The Phenomenon Wherein Trying To Hide Information Makes It More Public Is Known As?
Answer: The Streisand Effect
Back in 2002, photographer Kenneth Adelman undertook a massive project wherein he photographed the California coastline in a series of 12,000 photographs. The purpose of the exercise was to document coastal erosion for the California Coastal Records Project, a government-sanctioned project focused on preserving the state’s massive coastline.
In the process Adelman happened to, just by circumstance, photograph the palatial Malibu mansion of one very famous singer, Barbra Streisand. In 2003, when it came to the singer’s attention that her home was displayed on the CCRP’s website, her lawyers drafted a lawsuit and sued the photographer, the site displaying the images (Pictopia.com), and even the server company hosting the actual files (Layer42). The total damages sought were for $50,000,000.
Before the lawsuit, nobody (aside from perhaps some die hard fans) really had any idea about the photo of the house. After the lawsuit, the story was all over the news and shortly after the story broke, nearly half a million people went to the CCRP website for the express purpose of looking at her house. The frivolous lawsuit ended up drawing exponentially more attention to the home than simply ignoring the photograph would have.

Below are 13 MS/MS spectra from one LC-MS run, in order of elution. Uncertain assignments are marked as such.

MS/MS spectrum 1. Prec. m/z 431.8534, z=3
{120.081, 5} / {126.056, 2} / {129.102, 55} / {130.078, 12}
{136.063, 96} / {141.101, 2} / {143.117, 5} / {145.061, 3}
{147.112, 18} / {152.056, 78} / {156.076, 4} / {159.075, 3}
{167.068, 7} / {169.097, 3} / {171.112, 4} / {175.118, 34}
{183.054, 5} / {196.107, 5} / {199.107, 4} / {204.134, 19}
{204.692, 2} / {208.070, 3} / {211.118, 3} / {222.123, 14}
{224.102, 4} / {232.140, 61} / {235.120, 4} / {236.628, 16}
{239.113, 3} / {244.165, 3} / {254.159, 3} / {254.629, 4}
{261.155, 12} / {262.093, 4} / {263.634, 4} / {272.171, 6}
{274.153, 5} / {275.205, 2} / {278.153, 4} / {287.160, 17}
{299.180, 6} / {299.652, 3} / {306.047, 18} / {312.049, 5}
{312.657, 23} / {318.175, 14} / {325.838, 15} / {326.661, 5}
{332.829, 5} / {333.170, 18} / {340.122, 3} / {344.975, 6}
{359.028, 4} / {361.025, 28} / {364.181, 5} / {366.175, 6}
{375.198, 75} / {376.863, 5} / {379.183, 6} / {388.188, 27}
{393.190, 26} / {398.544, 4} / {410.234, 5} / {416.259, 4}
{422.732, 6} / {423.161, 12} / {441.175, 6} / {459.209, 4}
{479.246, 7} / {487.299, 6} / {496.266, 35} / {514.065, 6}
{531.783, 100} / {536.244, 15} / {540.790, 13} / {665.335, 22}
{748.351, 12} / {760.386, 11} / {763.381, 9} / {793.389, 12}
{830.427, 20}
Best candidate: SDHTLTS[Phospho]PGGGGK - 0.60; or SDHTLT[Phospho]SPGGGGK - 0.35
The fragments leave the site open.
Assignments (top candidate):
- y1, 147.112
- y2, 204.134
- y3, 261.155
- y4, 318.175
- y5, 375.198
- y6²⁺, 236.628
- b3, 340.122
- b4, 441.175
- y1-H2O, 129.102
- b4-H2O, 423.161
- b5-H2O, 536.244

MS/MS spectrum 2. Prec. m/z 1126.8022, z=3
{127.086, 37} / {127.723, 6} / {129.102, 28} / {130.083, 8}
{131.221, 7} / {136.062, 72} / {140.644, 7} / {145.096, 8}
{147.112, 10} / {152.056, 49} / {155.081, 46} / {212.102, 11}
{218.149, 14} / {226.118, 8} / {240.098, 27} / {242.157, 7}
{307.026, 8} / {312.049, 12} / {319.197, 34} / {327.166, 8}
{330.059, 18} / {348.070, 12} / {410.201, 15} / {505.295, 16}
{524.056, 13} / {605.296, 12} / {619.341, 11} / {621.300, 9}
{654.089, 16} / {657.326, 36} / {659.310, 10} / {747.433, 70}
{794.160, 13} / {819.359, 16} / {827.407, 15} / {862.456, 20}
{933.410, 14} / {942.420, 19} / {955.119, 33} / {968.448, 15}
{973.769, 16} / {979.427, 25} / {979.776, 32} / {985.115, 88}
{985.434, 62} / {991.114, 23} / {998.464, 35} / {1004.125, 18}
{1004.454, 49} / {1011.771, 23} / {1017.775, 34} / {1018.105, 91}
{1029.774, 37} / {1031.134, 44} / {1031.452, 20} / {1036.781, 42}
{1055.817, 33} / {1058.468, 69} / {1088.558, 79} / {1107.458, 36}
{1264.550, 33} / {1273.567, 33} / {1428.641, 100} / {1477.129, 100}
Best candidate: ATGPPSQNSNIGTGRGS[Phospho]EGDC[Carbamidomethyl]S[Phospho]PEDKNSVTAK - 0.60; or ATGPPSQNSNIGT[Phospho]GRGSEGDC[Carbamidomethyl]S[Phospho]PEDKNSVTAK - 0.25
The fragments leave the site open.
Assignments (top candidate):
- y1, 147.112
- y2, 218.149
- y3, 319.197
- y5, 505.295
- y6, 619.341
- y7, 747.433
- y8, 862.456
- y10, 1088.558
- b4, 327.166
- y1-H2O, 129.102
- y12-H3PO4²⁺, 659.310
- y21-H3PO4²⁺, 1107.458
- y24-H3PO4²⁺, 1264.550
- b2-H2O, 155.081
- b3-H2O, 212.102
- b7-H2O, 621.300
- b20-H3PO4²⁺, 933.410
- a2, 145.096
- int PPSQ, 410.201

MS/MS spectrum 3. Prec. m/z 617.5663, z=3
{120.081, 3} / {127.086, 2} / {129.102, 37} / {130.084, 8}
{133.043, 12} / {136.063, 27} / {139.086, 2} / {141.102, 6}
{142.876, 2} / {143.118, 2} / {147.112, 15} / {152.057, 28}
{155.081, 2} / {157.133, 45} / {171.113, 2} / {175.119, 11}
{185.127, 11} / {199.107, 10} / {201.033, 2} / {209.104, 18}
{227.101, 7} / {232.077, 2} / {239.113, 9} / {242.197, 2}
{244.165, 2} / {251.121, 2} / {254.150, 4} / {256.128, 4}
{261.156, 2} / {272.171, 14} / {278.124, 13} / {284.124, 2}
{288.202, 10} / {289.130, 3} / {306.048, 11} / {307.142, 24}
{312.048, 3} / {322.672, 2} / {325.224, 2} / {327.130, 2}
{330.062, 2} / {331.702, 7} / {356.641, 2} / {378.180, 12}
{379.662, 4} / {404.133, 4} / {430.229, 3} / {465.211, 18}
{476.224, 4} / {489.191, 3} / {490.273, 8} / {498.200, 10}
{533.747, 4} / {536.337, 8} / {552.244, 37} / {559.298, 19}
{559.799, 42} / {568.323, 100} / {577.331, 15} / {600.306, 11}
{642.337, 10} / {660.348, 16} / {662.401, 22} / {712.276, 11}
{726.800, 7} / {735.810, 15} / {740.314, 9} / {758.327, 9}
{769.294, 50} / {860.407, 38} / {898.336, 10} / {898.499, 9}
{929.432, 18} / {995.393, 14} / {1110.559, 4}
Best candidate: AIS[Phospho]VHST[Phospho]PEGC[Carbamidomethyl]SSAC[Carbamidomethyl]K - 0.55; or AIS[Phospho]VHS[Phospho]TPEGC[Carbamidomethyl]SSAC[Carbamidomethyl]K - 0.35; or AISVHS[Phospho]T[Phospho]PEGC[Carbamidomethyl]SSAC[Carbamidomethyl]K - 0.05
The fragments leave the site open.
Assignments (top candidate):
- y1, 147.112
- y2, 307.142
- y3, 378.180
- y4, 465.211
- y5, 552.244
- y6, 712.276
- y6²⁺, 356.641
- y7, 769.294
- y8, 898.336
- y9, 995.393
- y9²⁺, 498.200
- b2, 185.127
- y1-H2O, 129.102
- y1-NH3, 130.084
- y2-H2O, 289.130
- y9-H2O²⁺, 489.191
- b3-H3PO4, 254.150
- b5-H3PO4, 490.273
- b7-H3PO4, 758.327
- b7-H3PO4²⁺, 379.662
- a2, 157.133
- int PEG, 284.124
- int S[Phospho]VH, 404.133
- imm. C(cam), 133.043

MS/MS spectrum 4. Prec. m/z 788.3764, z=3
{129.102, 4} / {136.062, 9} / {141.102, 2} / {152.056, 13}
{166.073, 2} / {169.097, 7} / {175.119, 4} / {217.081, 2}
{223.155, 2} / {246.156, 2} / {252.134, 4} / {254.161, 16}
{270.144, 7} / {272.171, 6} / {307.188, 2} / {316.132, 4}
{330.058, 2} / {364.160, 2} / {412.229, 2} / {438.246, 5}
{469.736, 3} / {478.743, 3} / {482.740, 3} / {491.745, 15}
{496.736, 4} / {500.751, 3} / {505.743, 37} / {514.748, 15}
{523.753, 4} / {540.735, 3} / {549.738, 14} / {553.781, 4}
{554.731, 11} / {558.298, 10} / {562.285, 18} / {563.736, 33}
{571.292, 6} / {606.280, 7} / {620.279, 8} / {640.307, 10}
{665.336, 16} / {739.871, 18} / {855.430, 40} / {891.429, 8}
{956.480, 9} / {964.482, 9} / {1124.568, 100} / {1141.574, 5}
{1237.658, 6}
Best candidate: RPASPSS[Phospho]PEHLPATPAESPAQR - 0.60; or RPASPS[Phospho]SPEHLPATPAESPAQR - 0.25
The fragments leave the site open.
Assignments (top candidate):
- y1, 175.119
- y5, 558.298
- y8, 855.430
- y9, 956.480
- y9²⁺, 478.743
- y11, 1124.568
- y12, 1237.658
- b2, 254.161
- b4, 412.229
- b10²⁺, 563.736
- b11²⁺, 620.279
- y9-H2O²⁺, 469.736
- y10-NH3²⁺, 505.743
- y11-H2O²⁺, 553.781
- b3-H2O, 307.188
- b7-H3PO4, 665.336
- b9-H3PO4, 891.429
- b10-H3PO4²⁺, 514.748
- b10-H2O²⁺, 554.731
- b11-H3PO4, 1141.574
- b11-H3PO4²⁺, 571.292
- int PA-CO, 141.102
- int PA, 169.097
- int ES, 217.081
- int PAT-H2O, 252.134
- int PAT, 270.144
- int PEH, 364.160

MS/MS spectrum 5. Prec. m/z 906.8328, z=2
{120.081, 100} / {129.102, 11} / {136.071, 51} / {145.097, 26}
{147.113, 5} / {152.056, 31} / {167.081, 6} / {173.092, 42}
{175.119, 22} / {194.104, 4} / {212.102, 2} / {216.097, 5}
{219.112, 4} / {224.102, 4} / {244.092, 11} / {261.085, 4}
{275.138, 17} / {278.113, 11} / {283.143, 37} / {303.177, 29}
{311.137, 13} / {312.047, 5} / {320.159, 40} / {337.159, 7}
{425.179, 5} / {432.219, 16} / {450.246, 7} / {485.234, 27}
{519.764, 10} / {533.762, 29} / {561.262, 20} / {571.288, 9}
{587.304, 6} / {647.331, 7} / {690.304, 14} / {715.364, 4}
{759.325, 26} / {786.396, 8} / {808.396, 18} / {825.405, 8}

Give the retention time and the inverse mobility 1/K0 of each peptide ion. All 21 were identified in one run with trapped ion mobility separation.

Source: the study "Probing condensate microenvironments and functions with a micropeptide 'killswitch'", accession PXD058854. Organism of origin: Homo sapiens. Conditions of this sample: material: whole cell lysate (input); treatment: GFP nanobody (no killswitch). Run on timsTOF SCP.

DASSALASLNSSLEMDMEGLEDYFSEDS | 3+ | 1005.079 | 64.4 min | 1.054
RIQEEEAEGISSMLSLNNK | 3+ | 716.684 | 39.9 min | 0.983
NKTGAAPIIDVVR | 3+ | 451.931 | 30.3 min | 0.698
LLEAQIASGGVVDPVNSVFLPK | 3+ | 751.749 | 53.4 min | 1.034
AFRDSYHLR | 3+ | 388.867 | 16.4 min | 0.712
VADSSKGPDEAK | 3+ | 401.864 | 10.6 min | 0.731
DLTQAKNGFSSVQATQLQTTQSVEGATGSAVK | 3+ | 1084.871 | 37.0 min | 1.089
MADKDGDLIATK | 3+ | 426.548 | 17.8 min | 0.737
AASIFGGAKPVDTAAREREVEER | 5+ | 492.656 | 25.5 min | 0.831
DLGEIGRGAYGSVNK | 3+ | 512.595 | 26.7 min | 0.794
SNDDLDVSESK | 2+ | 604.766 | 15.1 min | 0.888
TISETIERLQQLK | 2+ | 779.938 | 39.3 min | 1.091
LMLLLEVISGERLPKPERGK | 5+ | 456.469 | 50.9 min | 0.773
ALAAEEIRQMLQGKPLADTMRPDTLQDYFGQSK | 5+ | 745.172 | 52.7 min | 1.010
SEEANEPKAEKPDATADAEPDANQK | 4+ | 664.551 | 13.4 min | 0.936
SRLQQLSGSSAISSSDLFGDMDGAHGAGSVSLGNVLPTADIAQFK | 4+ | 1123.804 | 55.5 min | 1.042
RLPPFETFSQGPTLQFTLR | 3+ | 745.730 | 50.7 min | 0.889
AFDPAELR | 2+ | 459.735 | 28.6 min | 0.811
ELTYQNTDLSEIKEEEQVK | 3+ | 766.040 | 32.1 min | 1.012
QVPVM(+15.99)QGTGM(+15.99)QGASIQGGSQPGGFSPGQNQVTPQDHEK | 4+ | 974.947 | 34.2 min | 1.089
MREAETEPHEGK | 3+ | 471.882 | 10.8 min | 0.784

Two years later in 2005, Mike Masnick, CEO and founder of the Techdirt blog, immortalized the whole affair when he wrote:
How long is it going to take before lawyers realize that the simple act of trying to repress something they don’t like online is likely to make it so that something that most people would never, ever see (like a photo of a urinal in some random beach resort) is now seen by many more people? Let’s call it the Streisand Effect.
The greatest irony here is that not only did Streisand fail to keep her house under wraps, but she permanently linked her name to the futile attempt to do so.